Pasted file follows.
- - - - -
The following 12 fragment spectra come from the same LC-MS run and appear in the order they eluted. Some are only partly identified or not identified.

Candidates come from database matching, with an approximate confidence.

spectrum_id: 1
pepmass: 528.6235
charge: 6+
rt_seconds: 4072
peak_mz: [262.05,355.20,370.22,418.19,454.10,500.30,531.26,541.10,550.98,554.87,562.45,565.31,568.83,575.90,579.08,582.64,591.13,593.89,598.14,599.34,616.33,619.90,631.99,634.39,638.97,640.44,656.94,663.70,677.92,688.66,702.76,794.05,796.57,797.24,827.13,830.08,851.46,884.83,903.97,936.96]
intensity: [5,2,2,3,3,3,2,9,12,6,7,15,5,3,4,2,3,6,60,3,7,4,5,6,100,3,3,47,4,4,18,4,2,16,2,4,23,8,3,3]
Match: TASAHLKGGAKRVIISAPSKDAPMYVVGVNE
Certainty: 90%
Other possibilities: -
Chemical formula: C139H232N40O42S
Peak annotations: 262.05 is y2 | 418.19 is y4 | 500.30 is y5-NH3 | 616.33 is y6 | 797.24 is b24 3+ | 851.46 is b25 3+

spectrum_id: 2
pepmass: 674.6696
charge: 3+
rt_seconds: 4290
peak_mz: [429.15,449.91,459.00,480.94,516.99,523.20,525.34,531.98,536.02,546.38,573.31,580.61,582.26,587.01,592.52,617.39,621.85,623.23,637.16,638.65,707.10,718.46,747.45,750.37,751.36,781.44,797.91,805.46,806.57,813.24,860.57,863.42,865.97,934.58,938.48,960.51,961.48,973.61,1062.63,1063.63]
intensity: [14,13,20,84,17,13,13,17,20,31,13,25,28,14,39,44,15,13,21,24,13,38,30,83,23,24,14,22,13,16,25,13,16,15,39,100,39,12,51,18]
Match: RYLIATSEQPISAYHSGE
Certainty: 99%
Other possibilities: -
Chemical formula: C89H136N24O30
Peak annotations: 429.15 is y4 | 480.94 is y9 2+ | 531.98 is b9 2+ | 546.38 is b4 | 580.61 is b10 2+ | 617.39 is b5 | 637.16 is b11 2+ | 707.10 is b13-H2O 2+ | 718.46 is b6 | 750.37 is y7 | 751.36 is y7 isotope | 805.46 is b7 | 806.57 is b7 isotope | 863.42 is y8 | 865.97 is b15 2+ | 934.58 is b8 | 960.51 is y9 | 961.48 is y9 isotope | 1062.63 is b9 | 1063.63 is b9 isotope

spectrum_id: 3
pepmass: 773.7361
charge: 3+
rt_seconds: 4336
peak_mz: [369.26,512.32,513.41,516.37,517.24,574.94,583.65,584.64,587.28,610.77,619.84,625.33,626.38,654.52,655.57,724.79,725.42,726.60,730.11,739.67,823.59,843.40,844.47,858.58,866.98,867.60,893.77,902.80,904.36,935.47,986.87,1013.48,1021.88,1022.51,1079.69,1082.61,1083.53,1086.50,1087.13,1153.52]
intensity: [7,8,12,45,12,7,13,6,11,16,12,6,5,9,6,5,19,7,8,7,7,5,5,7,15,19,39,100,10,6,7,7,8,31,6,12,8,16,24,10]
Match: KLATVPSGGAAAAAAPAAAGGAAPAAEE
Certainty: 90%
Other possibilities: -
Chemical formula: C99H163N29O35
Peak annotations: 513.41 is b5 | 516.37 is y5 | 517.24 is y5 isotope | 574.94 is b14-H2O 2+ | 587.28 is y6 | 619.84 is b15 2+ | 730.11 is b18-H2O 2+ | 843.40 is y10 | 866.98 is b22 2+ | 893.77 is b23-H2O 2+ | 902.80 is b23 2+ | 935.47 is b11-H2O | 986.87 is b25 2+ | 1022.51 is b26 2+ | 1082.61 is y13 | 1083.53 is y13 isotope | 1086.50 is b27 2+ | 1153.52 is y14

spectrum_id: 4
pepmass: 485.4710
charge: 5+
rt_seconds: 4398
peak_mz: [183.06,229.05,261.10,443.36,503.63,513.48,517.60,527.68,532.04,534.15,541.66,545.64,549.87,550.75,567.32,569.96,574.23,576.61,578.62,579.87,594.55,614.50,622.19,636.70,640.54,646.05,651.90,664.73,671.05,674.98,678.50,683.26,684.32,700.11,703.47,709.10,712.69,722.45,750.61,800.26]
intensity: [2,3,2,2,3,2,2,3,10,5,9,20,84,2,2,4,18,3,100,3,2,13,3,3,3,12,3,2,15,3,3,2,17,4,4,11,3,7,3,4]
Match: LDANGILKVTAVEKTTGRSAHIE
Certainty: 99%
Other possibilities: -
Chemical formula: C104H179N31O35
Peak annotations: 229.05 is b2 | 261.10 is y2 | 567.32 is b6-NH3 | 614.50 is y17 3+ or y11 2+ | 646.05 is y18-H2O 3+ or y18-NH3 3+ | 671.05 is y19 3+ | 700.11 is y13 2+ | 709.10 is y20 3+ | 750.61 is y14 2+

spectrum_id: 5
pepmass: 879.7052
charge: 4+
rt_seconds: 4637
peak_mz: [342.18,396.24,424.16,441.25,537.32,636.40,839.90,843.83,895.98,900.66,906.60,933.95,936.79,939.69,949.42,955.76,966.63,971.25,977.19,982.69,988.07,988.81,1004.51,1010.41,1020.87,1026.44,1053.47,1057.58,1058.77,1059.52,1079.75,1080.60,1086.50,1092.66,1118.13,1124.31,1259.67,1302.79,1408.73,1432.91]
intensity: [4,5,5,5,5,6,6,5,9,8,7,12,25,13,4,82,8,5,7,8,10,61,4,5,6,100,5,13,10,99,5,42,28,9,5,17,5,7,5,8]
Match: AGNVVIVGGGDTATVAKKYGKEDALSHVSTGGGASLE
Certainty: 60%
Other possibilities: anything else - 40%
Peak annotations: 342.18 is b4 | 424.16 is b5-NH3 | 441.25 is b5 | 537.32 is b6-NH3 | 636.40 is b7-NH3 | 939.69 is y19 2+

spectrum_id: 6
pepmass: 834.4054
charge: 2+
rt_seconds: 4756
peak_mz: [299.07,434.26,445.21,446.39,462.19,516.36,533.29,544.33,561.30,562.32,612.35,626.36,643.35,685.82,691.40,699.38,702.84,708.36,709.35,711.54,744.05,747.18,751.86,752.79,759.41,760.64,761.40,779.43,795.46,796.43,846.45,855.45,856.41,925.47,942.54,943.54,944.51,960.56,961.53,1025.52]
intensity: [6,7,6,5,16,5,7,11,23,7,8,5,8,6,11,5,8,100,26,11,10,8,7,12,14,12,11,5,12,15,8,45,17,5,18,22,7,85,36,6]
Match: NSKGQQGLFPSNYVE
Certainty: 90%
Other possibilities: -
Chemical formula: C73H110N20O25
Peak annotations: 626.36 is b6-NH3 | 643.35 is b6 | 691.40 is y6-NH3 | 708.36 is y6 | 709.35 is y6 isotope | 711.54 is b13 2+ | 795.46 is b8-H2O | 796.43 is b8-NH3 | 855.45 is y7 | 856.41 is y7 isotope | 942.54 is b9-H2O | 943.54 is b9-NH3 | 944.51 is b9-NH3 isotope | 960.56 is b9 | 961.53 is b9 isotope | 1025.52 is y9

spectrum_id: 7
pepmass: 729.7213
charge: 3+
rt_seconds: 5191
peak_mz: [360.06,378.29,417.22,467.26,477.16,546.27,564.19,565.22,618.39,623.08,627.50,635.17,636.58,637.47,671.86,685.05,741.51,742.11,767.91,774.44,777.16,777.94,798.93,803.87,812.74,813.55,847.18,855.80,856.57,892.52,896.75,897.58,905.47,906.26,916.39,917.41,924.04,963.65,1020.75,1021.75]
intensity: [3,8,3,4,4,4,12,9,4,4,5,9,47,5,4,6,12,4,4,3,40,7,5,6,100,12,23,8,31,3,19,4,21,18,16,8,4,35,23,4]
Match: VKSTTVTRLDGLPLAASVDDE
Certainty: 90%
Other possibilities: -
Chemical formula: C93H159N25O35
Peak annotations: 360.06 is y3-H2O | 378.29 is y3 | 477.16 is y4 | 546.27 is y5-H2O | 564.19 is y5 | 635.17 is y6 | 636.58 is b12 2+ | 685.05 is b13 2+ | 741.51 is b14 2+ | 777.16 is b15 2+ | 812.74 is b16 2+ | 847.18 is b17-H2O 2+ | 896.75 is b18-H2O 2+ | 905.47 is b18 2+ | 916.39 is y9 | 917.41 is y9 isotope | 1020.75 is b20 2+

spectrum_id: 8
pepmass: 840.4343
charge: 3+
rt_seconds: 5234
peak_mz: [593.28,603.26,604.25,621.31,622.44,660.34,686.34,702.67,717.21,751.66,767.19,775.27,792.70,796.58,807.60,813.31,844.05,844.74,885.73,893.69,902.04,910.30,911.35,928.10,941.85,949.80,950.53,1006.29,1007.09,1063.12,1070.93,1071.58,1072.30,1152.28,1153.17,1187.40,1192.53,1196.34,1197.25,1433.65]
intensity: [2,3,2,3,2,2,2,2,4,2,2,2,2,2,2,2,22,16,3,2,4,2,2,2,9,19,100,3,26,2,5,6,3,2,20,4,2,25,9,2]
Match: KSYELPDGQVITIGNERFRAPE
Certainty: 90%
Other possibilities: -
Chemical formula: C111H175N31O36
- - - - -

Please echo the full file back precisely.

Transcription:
The following 12 fragment spectra come from the same LC-MS run and appear in the order they eluted. Some are only partly identified or not identified.

Candidates come from database matching, with an approximate confidence.

spectrum_id: 1
pepmass: 528.6235
charge: 6+
rt_seconds: 4072
peak_mz: [262.05,355.20,370.22,418.19,454.10,500.30,531.26,541.10,550.98,554.87,562.45,565.31,568.83,575.90,579.08,582.64,591.13,593.89,598.14,599.34,616.33,619.90,631.99,634.39,638.97,640.44,656.94,663.70,677.92,688.66,702.76,794.05,796.57,797.24,827.13,830.08,851.46,884.83,903.97,936.96]
intensity: [5,2,2,3,3,3,2,9,12,6,7,15,5,3,4,2,3,6,60,3,7,4,5,6,100,3,3,47,4,4,18,4,2,16,2,4,23,8,3,3]
Match: TASAHLKGGAKRVIISAPSKDAPMYVVGVNE
Certainty: 90%
Other possibilities: -
Chemical formula: C139H232N40O42S
Peak annotations: 262.05 is y2 | 418.19 is y4 | 500.30 is y5-NH3 | 616.33 is y6 | 797.24 is b24 3+ | 851.46 is b25 3+

spectrum_id: 2
pepmass: 674.6696
charge: 3+
rt_seconds: 4290
peak_mz: [429.15,449.91,459.00,480.94,516.99,523.20,525.34,531.98,536.02,546.38,573.31,580.61,582.26,587.01,592.52,617.39,621.85,623.23,637.16,638.65,707.10,718.46,747.45,750.37,751.36,781.44,797.91,805.46,806.57,813.24,860.57,863.42,865.97,934.58,938.48,960.51,961.48,973.61,1062.63,1063.63]
intensity: [14,13,20,84,17,13,13,17,20,31,13,25,28,14,39,44,15,13,21,24,13,38,30,83,23,24,14,22,13,16,25,13,16,15,39,100,39,12,51,18]
Match: RYLIATSEQPISAYHSGE
Certainty: 99%
Other possibilities: -
Chemical formula: C89H136N24O30
Peak annotations: 429.15 is y4 | 480.94 is y9 2+ | 531.98 is b9 2+ | 546.38 is b4 | 580.61 is b10 2+ | 617.39 is b5 | 637.16 is b11 2+ | 707.10 is b13-H2O 2+ | 718.46 is b6 | 750.37 is y7 | 751.36 is y7 isotope | 805.46 is b7 | 806.57 is b7 isotope | 863.42 is y8 | 865.97 is b15 2+ | 934.58 is b8 | 960.51 is y9 | 961.48 is y9 isotope | 1062.63 is b9 | 1063.63 is b9 isotope

spectrum_id: 3
pepmass: 773.7361
charge: 3+
rt_seconds: 4336
peak_mz: [369.26,512.32,513.41,516.37,517.24,574.94,583.65,584.64,587.28,610.77,619.84,625.33,626.38,654.52,655.57,724.79,725.42,726.60,730.11,739.67,823.59,843.40,844.47,858.58,866.98,867.60,893.77,902.80,904.36,935.47,986.87,1013.48,1021.88,1022.51,1079.69,1082.61,1083.53,1086.50,1087.13,1153.52]
intensity: [7,8,12,45,12,7,13,6,11,16,12,6,5,9,6,5,19,7,8,7,7,5,5,7,15,19,39,100,10,6,7,7,8,31,6,12,8,16,24,10]
Match: KLATVPSGGAAAAAAPAAAGGAAPAAEE
Certainty: 90%
Other possibilities: -
Chemical formula: C99H163N29O35
Peak annotations: 513.41 is b5 | 516.37 is y5 | 517.24 is y5 isotope | 574.94 is b14-H2O 2+ | 587.28 is y6 | 619.84 is b15 2+ | 730.11 is b18-H2O 2+ | 843.40 is y10 | 866.98 is b22 2+ | 893.77 is b23-H2O 2+ | 902.80 is b23 2+ | 935.47 is b11-H2O | 986.87 is b25 2+ | 1022.51 is b26 2+ | 1082.61 is y13 | 1083.53 is y13 isotope | 1086.50 is b27 2+ | 1153.52 is y14

spectrum_id: 4
pepmass: 485.4710
charge: 5+
rt_seconds: 4398
peak_mz: [183.06,229.05,261.10,443.36,503.63,513.48,517.60,527.68,532.04,534.15,541.66,545.64,549.87,550.75,567.32,569.96,574.23,576.61,578.62,579.87,594.55,614.50,622.19,636.70,640.54,646.05,651.90,664.73,671.05,674.98,678.50,683.26,684.32,700.11,703.47,709.10,712.69,722.45,750.61,800.26]
intensity: [2,3,2,2,3,2,2,3,10,5,9,20,84,2,2,4,18,3,100,3,2,13,3,3,3,12,3,2,15,3,3,2,17,4,4,11,3,7,3,4]
Match: LDANGILKVTAVEKTTGRSAHIE
Certainty: 99%
Other possibilities: -
Chemical formula: C104H179N31O35
Peak annotations: 229.05 is b2 | 261.10 is y2 | 567.32 is b6-NH3 | 614.50 is y17 3+ or y11 2+ | 646.05 is y18-H2O 3+ or y18-NH3 3+ | 671.05 is y19 3+ | 700.11 is y13 2+ | 709.10 is y20 3+ | 750.61 is y14 2+

spectrum_id: 5
pepmass: 879.7052
charge: 4+
rt_seconds: 4637
peak_mz: [342.18,396.24,424.16,441.25,537.32,636.40,839.90,843.83,895.98,900.66,906.60,933.95,936.79,939.69,949.42,955.76,966.63,971.25,977.19,982.69,988.07,988.81,1004.51,1010.41,1020.87,1026.44,1053.47,1057.58,1058.77,1059.52,1079.75,1080.60,1086.50,1092.66,1118.13,1124.31,1259.67,1302.79,1408.73,1432.91]
intensity: [4,5,5,5,5,6,6,5,9,8,7,12,25,13,4,82,8,5,7,8,10,61,4,5,6,100,5,13,10,99,5,42,28,9,5,17,5,7,5,8]
Match: AGNVVIVGGGDTATVAKKYGKEDALSHVSTGGGASLE
Certainty: 60%
Other possibilities: anything else - 40%
Peak annotations: 342.18 is b4 | 424.16 is b5-NH3 | 441.25 is b5 | 537.32 is b6-NH3 | 636.40 is b7-NH3 | 939.69 is y19 2+

spectrum_id: 6
pepmass: 834.4054
charge: 2+
rt_seconds: 4756
peak_mz: [299.07,434.26,445.21,446.39,462.19,516.36,533.29,544.33,561.30,562.32,612.35,626.36,643.35,685.82,691.40,699.38,702.84,708.36,709.35,711.54,744.05,747.18,751.86,752.79,759.41,760.64,761.40,779.43,795.46,796.43,846.45,855.45,856.41,925.47,942.54,943.54,944.51,960.56,961.53,1025.52]
intensity: [6,7,6,5,16,5,7,11,23,7,8,5,8,6,11,5,8,100,26,11,10,8,7,12,14,12,11,5,12,15,8,45,17,5,18,22,7,85,36,6]
Match: NSKGQQGLFPSNYVE
Certainty: 90%
Other possibilities: -
Chemical formula: C73H110N20O25
Peak annotations: 626.36 is b6-NH3 | 643.35 is b6 | 691.40 is y6-NH3 | 708.36 is y6 | 709.35 is y6 isotope | 711.54 is b13 2+ | 795.46 is b8-H2O | 796.43 is b8-NH3 | 855.45 is y7 | 856.41 is y7 isotope | 942.54 is b9-H2O | 943.54 is b9-NH3 | 944.51 is b9-NH3 isotope | 960.56 is b9 | 961.53 is b9 isotope | 1025.52 is y9

spectrum_id: 7
pepmass: 729.7213
charge: 3+
rt_seconds: 5191
peak_mz: [360.06,378.29,417.22,467.26,477.16,546.27,564.19,565.22,618.39,623.08,627.50,635.17,636.58,637.47,671.86,685.05,741.51,742.11,767.91,774.44,777.16,777.94,798.93,803.87,812.74,813.55,847.18,855.80,856.57,892.52,896.75,897.58,905.47,906.26,916.39,917.41,924.04,963.65,1020.75,1021.75]
intensity: [3,8,3,4,4,4,12,9,4,4,5,9,47,5,4,6,12,4,4,3,40,7,5,6,100,12,23,8,31,3,19,4,21,18,16,8,4,35,23,4]
Match: VKSTTVTRLDGLPLAASVDDE
Certainty: 90%
Other possibilities: -
Chemical formula: C93H159N25O35
Peak annotations: 360.06 is y3-H2O | 378.29 is y3 | 477.16 is y4 | 546.27 is y5-H2O | 564.19 is y5 | 635.17 is y6 | 636.58 is b12 2+ | 685.05 is b13 2+ | 741.51 is b14 2+ | 777.16 is b15 2+ | 812.74 is b16 2+ | 847.18 is b17-H2O 2+ | 896.75 is b18-H2O 2+ | 905.47 is b18 2+ | 916.39 is y9 | 917.41 is y9 isotope | 1020.75 is b20 2+

spectrum_id: 8
pepmass: 840.4343
charge: 3+
rt_seconds: 5234
peak_mz: [593.28,603.26,604.25,621.31,622.44,660.34,686.34,702.67,717.21,751.66,767.19,775.27,792.70,796.58,807.60,813.31,844.05,844.74,885.73,893.69,902.04,910.30,911.35,928.10,941.85,949.80,950.53,1006.29,1007.09,1063.12,1070.93,1071.58,1072.30,1152.28,1153.17,1187.40,1192.53,1196.34,1197.25,1433.65]
intensity: [2,3,2,3,2,2,2,2,4,2,2,2,2,2,2,2,22,16,3,2,4,2,2,2,9,19,100,3,26,2,5,6,3,2,20,4,2,25,9,2]
Match: KSYELPDGQVITIGNERFRAPE
Certainty: 90%
Other possibilities: -
Chemical formula: C111H175N31O36